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Lifestyle

Elena's Blog: Coping at University

By Megan 24 Nov 2017

For many students, especially first year students, it seems very difficult to adapt to the new lifestyle (which would be most likely away from home). Trying to adjust to a new environment, where students have to care for themselves all on their own can be strenuous, while being away from their families and childhood friends and meeting new people for some may be a challenge. The new academic level can also be very frustrating and difficult to cope with.

All the aforementioned issues may affect students to a level where they may feel they are experiencing the university as a minefield, with result to cause student’s to reach a different level of psychological issues, such as stress, depression, insomnia and more. There are ways to cope, but when not able to, it is good to reach out to other people for help. Many universities, and in particular QMU, has a department in which you can arrange a confidential appointment for counselling, but it may take a few weeks before the first meeting. If so, the Student Union is always happy to help and discuss issues that may concern student life on or off campus. However, the counsellor will help the student find coping mechanisms to keep them afloat, while keeping them on the track in regards to their course.

Generally, it is good to try and maintain a healthy and athletic lifestyle, as, even 10 minutes of exercise per day can help improve the general mood. Nevertheless, it is imperative to seek for help immediately after noticing a change of mood to the worse.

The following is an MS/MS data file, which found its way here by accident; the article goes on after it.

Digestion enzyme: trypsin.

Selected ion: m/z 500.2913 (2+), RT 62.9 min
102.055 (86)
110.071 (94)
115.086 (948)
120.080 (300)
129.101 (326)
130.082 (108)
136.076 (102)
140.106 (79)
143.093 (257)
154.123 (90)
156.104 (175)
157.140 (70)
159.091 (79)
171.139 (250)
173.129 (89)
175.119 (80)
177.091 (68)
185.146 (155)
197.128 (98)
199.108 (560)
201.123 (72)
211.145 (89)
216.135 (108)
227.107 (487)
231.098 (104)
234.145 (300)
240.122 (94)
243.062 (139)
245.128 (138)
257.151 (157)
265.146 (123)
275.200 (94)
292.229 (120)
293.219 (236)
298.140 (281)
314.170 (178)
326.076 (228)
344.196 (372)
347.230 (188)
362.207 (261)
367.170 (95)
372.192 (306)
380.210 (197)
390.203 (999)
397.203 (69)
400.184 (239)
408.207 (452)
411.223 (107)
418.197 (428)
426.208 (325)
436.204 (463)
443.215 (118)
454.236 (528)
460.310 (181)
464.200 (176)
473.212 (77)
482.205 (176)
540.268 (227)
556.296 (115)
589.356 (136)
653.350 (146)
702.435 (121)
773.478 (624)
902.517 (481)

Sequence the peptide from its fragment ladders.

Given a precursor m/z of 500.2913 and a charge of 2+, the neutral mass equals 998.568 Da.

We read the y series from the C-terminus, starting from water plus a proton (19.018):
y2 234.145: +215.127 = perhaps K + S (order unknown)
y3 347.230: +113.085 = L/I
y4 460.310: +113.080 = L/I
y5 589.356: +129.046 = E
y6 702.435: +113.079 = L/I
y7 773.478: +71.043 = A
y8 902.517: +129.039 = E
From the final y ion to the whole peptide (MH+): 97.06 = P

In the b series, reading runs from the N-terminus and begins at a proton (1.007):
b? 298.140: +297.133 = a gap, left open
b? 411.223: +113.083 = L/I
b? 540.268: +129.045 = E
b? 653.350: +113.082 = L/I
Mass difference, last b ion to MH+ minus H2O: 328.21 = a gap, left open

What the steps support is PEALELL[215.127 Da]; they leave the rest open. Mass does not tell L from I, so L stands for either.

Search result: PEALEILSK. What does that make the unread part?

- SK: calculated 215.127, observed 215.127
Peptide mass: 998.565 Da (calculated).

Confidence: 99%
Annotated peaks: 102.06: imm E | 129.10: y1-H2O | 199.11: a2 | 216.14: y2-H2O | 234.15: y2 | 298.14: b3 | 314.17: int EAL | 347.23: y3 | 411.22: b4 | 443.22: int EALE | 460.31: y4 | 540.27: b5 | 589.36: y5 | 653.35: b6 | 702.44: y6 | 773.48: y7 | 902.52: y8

As many, I too, suffer from depression and insomnia, and I understand the feeling of suffocating because you don’t speak to anyone. Even more so, I can understand how easy it is to say to your lecturers when you miss class, you are ill with fever or some other physical illness, rather, explain how you feel there is no point to get out of bed and doing so has nothing to offer. Don’t let that feeling consume you though. Try to speak to family and friends, or if it is less uncomfortable, try finding people that are willing to lend an ear who also go through similar problems.

Pursue your hobbies, interests, hopes and dreams. Force yourself out of bed, get dressed and take a 10 minute walk around campus. Maybe then you will see a difference and feel more productive. But, never ever let it dominate your life.

Megan is part of the QMU Browzer Team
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Topics

qmu, Blog, stress, Coping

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